Nature is full of patterns. For the most part these all have an organic feel to them, usually due to the soft curves or seeming randomness that’s inherent in it. Artificial things, like those constructed by man, have the opposite feel to them. Nothing highlights this more than when you compare the view of areas like sand dunes or dense forests against that of a city skyline. However every so often the lines between these two worlds seem to blur together with nature producing something that looks like it was forged by hand rather than by the natural processes of the world. One such example of this, and one I wasn’t aware of until I saw this video, was the creation of salt cubes in the Dead Sea:

There are many processes by which things like this can occur, Bismuth is a great example of this, taking on shapes that look down right otherworldly in origin, unlike many other minerals that take on much more organic shapes in their natural form. However in the case of Bismuth as well as these salt cubes there’s a simple explanation behind why they end up looking the way they do. For these salt cubes it comes down to the microscopic nature of the molecule, namely sodium chloride (table salt), manifesting itself in macro form.

The Dead Sea is a giant salt lake with an average salt content of around 35%. This is the perfect environment for salt crystals to form and since the solution is so saturated with salt the amount of impurities that make it into the crystal are relatively low. Thus the crystal structure grows in the most idyllic way which just so happens to be a square lattice. Whilst the cubes shown in the video are relatively small the limit on their size is no where near that, with square crystals able to grow up to several kilograms in size. If you were so inclined you could probably grow one several meters in size in a laboratory although the usefulness of such an activity would be highly questionable.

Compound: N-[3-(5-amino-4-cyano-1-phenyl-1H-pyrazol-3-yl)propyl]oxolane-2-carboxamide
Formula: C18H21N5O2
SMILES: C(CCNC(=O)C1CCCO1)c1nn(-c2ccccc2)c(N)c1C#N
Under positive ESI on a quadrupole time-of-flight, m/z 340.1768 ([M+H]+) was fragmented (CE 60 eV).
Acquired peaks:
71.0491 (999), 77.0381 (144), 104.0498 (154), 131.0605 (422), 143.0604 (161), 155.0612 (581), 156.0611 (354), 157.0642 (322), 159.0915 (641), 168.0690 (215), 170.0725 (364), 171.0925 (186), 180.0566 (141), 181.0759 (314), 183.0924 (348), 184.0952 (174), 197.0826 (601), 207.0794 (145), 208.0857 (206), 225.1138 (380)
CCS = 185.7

But you would have a giant cube of salt, no one could argue with that 🙂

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About the Author

David Klemke

David is an avid gamer and technology enthusiast in Australia. He got his first taste for both of those passions when his father, a radio engineer from the University of Melbourne, gave him an old DOS box to play games on.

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